Canadian media commentators have expressed shock that a relatively peaceful country could be the target of two back-to-back terrorist attacks, after two soldiers were killed in separate incidents by suspected Muslim converts inspired by militants.
Home-grown terrorism is a real threat, the writers say, but they argue that societal values of openness and tolerance should not be changed.
"As if one were needed, the tragic events in Saint-Jean-sur-Richelieu [in the province of Quebec] and Ottawa came as a brutal reminder that no democracy is immune to terrorism, even those that feel the least threatened," says Michel David in Montreal's Le Devoir.
Wesley Wark in The Globe and Mail agrees, adding that Canadians "may have luxuriated in unrealistic expectations about being absolutely safe".
Wark says that the "threat focus" has been wrong, and counterterrorism work needs to focus on home-grown terrorism rather than trying to prevent Canadians from going to fight jihad overseas. Reports say that the parliament attacker was known to police and had had his passport taken away.
While Canadian Prime Minister Stephen Harper has vowed publicly that Canada will "never be intimidated" by terrorist attacks, Andrew Coyne in The National Post takes a slightly different view, admitting that the Ottawa attack has shaken up the nation.
"All it took was one shooter, maybe two, to lock down the entire government of Canada, and half of downtown Ottawa with it - along with embassies, Canadian Forces bases, and legislatures across the country. We are not used to this, in this country. It doesn't take much to send us scattering, to shatter our routines, to make us fear and doubt."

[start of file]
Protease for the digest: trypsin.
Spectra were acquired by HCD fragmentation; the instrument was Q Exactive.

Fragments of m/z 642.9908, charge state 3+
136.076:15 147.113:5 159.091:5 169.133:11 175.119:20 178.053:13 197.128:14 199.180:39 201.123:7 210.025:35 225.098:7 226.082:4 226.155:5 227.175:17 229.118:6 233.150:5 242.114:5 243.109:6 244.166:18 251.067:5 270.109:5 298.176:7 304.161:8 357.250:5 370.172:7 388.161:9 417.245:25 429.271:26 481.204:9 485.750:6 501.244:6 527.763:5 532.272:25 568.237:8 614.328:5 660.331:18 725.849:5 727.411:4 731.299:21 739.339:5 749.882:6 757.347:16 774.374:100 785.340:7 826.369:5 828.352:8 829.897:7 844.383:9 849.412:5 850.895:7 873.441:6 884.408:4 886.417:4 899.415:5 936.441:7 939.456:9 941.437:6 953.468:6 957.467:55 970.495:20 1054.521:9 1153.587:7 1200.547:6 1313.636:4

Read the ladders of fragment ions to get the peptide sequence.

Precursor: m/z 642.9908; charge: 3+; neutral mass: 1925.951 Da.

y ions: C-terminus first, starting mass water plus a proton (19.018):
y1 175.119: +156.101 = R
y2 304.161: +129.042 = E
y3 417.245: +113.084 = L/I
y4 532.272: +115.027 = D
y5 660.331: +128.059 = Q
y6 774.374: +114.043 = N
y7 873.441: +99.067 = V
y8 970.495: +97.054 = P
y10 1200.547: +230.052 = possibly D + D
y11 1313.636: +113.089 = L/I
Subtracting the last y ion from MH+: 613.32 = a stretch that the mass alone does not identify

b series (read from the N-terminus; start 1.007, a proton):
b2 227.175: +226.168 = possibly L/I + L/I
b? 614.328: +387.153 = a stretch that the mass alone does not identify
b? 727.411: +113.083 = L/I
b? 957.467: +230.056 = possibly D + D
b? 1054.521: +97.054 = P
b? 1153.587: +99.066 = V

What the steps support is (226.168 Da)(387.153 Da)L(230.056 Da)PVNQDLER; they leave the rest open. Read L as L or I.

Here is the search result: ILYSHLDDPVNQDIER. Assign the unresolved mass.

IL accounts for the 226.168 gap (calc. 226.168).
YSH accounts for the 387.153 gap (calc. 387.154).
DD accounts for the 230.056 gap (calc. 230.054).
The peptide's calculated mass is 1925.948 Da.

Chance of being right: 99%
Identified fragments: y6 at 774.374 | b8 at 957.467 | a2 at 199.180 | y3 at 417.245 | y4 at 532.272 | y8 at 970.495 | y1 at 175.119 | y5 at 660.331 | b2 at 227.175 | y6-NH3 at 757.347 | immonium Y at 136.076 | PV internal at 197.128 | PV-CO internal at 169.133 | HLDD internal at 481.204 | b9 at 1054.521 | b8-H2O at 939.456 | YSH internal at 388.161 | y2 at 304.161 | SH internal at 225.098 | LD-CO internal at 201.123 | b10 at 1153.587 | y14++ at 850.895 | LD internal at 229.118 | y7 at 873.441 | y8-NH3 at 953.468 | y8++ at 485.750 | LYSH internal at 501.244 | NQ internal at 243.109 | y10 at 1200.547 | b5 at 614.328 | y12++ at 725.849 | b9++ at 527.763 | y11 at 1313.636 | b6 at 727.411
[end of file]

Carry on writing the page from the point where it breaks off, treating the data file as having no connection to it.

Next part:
And as Canada prepares to join the US-led bombing campaign against the militant group Islamic State, commentator Ian MacLeod in The Ottawa Citizen says the city is now in "the cross-hairs" and it "has now experienced the frightening cost of being a G8 capital in the age of Islamic terrorism".
'Hero' at parliament
Commentators heap praise on Kevin Vickers, the parliamentary sergeant-at-arms who shot the attacker, with many calling him a hero.
Some also claim him as a symbol of the way Canadians should adapt to the new phenomenon of home-grown terrorism, pointing out that Mr Vickers has a reputation for tolerant views, having supported the right of Sikhs to wear ceremonial daggers in the House of Commons.
"Mr Vickers is the reason why terrorism doesn't have a chance in this country," says Margaret Wente in The Globe and Mail. "He has made a career of reaching out to Muslims, Sikhs, First Nations, and others who haven't always been included in this country."
The Ottawa Citizen's editorial frames a question that preoccupies many commentators. "Will we let someone else's hatred foment our own, or will we continue down the path of a noble, decent and tolerant society that values - that doesn't fear - differences?" It concludes that "most Canadians will react with grace, good sense and purpose. We will argue about what to do next, but we will work to find the right balance."
'Brace and adapt'
Pierre Jury in Ottawa's Le Droit agrees that a sense of openness should remain at public buildings and monuments, saying that "democracy thrives on its public accessibility". But he also cautions that "at the same time it should not be a welcome mat for people of malicious intent. The world has changed, not always for the better, and a security review must be carried out".
Andrew Coyne in The National Post says Canadians may have to get used to accommodating a certain amount of risk in their cities, just as Londoners adapted during the IRA years. "We cannot stop every attack, and we shouldn't try - not only for the astronomic monetary cost entailed, but more for the cost to our national spirit. The risk that any one of us will be killed approaches zero, but the risk that some of us will be approaches a certainty. Very well: let us brace ourselves to it, and adapt."
Wesley Wark in The Globe and Mail agrees, saying that "Democratic societies must not get bent out of shape - restoration of normalcy and confidence that ordinary life can continue is key to moving forward."